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Published: June 21st 2017
Temple - some of the many fruit offerings
Each from a different family, each with it's own basket of flowers and palms perched on top, and each with incense burning. You should have smelled this place....intoxicating.
Geo: -8.51927, 115.263
So, this is not a tourist thing. I was given specific instructions on how to dress and act in order to attend a ceremony in the Village Temple in Ubud. There are ceremonies all the time, I think sort of like how Christians and Jews visit church and Synagogue weekly, though I'm not sure the Hindu ceremony's are weekly - I haven't figured out their schedule yet. In any event, I had to wear a sarong - no pants in a temple, even for the men. I needed long sleeves and a sash/belt for my waist. I did my best with what I had, my guesthouse had a sash I borrowed, but my plain white linen shirt was a poor comparison to the elaborate lace and sequined shirts that the ladies of Ubud had on. Sunday best brought to a whole other level.
All the families brought offerings to the ceremony, the wealthier ones brought big, er huge, fruit baskets. But everyone at least brought a little sterling silver basket with flowers, and palm fronds, and incense. Even the teenaged boys carried them. There was a Gamelan orchestra playing in the inner temple, and a female Gamelan playing the outer
Temple - syncronized prayer
Notice that they are each holding a flower at the tips of their hands; after each time they pray with a flower they put it in their pony tail (the men tuck it behind their ear). When they leave they are all adorned, beautiful!
temple walls. Everyone came in and slipped off their shoes, sat on them, and quietly prayed. A few older ladies walked through the rows of patrons, and performed individual prayers for them which consisted of holy water flicked on them from a sterling cup via a palm frond, then a few drops of holy water poured into their cupped hands which was quickly drunken - repeated this a few times, then they picked a little spot of rice from a silver bowl and ate it. Reminded me a little of the Christian ceremony with the wine and sacrament - not so different really. Later in the evening (this was a long ceremony) someone got on a microphone, and everyone joined in a synchronized prayer, raising their woven palm fans above their heads together a few times, and bowing to the big Ganesh statue in the front. Then they all got up, and swooped off like school had just gotten out.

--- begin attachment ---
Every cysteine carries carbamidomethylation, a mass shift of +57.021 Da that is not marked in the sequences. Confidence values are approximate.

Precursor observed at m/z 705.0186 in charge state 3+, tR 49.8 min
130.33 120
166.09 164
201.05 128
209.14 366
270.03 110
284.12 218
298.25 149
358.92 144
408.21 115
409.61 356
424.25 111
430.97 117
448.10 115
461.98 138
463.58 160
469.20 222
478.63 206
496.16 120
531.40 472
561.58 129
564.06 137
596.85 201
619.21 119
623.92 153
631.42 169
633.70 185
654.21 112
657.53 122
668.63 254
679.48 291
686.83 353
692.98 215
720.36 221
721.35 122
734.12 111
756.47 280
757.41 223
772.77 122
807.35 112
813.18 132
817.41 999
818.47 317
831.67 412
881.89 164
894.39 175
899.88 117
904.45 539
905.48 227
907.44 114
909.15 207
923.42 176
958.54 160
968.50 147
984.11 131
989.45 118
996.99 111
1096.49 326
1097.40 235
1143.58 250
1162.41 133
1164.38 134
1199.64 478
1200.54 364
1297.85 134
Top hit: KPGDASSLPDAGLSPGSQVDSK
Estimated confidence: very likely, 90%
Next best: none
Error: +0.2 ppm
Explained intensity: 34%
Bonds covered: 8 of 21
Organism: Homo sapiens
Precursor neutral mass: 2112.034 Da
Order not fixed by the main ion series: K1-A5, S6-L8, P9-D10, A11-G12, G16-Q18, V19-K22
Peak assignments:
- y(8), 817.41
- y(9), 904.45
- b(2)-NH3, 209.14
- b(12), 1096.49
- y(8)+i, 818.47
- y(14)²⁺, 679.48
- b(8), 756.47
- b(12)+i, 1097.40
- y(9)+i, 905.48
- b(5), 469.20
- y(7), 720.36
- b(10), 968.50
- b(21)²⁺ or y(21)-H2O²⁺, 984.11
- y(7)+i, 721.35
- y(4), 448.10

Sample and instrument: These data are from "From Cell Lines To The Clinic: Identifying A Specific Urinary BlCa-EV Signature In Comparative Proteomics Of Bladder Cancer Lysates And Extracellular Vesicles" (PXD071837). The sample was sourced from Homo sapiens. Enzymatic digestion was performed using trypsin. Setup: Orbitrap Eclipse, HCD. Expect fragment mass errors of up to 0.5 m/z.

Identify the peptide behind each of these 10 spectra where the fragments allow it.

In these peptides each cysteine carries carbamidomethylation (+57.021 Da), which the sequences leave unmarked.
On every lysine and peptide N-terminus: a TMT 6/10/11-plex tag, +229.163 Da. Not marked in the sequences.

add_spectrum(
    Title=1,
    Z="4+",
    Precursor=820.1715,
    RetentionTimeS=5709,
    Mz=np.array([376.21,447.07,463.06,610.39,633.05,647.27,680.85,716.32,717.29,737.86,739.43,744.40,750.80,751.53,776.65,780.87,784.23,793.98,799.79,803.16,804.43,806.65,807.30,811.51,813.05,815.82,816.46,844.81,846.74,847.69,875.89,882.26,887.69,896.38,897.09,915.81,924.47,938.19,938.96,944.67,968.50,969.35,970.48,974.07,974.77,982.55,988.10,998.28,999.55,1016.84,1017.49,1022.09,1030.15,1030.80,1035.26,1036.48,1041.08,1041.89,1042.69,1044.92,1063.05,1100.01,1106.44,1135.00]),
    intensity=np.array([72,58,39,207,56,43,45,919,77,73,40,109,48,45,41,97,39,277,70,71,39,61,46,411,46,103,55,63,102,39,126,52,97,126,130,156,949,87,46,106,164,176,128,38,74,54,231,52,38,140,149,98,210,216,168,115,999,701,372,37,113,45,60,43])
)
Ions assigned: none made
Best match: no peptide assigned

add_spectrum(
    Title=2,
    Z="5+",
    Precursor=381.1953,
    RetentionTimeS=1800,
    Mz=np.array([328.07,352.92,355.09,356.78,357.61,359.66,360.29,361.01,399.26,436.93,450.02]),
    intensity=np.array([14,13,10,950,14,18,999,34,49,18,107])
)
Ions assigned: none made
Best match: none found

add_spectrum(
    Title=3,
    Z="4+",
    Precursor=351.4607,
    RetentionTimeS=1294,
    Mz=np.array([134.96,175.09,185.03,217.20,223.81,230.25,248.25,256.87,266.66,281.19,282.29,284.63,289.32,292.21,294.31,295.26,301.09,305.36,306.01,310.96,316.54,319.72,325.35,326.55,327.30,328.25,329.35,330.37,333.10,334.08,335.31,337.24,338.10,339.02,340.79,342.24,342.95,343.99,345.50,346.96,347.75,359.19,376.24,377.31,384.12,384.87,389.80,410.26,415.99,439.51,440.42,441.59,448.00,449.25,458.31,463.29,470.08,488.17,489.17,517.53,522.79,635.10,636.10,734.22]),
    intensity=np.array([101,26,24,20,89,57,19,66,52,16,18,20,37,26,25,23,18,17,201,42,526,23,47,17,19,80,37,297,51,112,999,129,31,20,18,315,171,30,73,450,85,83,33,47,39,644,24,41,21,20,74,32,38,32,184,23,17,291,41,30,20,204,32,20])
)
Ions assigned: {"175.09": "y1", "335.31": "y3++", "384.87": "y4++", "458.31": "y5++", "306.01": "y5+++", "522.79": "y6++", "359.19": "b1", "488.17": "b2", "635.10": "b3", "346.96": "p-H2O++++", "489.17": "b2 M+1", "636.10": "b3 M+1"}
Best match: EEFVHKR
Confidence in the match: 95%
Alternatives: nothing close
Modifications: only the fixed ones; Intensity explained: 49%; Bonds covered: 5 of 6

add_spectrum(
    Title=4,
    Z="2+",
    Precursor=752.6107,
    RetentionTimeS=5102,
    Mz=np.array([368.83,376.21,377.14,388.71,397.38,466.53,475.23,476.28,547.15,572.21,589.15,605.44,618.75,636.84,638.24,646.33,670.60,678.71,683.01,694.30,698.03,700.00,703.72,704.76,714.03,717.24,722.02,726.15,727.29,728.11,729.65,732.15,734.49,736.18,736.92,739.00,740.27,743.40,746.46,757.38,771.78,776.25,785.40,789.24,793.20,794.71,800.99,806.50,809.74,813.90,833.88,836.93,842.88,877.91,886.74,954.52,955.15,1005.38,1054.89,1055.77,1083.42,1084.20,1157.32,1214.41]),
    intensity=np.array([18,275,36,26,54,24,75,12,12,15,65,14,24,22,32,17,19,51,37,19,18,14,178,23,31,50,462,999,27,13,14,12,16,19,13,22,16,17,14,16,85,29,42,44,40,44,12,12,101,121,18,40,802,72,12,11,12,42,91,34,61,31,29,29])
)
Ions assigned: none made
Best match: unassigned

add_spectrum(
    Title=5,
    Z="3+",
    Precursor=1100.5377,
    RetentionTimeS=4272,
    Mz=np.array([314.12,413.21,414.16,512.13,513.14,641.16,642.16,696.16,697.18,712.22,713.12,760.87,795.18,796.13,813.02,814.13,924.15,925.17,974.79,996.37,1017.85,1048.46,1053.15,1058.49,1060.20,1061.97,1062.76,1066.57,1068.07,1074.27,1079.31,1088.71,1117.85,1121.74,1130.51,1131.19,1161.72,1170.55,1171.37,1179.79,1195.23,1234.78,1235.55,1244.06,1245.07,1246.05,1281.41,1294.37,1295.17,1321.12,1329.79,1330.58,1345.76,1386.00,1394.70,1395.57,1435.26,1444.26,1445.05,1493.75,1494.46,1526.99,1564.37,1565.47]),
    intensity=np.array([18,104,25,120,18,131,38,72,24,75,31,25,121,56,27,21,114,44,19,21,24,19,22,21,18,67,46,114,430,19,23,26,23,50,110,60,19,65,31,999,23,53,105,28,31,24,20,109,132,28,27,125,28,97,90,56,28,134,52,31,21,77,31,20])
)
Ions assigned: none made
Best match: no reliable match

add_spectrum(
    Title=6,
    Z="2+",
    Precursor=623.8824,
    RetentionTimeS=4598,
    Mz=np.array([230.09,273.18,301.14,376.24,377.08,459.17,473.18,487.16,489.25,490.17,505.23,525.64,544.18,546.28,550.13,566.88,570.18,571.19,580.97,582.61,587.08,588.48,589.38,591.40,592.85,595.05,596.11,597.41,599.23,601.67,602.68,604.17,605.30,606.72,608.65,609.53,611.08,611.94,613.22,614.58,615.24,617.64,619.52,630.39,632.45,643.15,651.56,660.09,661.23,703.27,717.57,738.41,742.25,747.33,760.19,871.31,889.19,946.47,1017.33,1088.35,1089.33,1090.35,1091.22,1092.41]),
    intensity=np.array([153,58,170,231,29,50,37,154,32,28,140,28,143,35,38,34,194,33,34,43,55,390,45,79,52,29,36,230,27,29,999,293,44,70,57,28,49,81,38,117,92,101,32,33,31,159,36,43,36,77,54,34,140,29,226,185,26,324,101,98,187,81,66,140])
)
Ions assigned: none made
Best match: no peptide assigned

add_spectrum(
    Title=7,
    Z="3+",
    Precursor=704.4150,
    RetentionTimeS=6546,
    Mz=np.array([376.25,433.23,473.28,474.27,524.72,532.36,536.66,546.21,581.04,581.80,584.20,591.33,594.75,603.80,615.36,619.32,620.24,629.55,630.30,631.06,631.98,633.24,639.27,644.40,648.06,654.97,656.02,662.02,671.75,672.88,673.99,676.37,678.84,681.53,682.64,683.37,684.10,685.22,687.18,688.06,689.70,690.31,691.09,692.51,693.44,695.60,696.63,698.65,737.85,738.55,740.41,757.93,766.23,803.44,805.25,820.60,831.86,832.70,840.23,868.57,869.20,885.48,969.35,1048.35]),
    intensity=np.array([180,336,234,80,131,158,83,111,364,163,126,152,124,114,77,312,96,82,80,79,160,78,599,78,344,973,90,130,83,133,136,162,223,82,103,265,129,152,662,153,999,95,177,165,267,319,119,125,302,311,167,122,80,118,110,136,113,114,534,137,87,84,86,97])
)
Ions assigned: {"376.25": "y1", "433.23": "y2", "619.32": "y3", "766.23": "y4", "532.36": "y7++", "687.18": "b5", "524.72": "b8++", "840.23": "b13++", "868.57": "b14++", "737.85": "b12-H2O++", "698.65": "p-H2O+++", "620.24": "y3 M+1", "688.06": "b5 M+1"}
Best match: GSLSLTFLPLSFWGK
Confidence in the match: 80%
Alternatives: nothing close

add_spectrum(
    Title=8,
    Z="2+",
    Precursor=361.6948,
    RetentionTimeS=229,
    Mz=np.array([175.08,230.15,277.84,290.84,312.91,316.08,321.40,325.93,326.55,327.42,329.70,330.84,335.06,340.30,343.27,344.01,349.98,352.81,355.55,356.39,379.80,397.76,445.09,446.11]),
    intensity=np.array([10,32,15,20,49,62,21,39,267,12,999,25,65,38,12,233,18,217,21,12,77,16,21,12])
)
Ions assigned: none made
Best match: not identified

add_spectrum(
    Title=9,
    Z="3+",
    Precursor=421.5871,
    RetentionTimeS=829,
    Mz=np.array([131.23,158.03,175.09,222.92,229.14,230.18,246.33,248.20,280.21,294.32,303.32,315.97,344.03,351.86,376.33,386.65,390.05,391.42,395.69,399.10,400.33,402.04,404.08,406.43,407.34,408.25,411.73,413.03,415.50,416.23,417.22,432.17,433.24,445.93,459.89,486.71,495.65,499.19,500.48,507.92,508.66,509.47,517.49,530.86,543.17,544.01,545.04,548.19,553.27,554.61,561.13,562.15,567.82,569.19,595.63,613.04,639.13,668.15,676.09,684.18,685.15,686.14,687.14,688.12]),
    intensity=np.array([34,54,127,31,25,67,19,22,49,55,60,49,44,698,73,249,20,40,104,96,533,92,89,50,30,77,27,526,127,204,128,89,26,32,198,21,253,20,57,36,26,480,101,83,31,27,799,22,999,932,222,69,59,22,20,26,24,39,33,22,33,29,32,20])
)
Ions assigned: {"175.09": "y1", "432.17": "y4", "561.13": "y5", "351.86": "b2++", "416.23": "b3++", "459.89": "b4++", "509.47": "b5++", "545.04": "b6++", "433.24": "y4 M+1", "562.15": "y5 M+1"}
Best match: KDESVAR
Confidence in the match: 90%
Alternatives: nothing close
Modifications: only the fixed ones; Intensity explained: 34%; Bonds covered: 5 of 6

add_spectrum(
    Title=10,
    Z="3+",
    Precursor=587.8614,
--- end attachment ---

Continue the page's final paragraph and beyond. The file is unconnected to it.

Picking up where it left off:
All the beautiful ladies whisked up their GI-normous fruit baskets, plucked them on top of their heads, and whisked out of the temple as though they didn't have 100 pounds of fruit balanced on top of them. (Side note: Balinese give
fruit and rice offerings daily in their various home temples, neighborhood temples, and village temples, but they sort of feel like the offering is a gesture and the gods get it - so they eat the food as the day goes on when they get hungry. When I was shopping in the silver village, the lady gave me a few snacks out of her shop's offerings as she had some. Mmm, I unwrapped the banana leaf to find it was acting like a jello mold for some kind of a firm rice pudding that had a banana inside. It was sweet and yummy.)
Ubud is such a small town, and I've been here for almost three weeks, I can't go anywhere without someone calling my name "Suss-Anne", and this ceremony was no different. As I was taking picture of the ladies leaving with the fruit on their heads, one of them calls my name and reaches out her hand to me. It was the chef from my guest house! I'd only ever seen her in her work sarong and uniform shirt and I didn't even recognize her in her glamorous temple clothes. It's certainly a different feeling than when I was
walking around the streets of Manhattan only a few months ago. I've got more friends here in only two weeks!
Mass is over now it's time to gamble! No kidding, after the ceremony two different 'pits' opened up on the lower temple platform. Something resembling a mix between craps (the way they threw down the money) and roulette (the way the dice showed the corresponding image and the winners). I was the only girl near the pits, so I didn't linger because I wasn't so sure it was cool that I was there. Though I was greeting with the typical huge Balinese smile whenever I made eye contact with someone!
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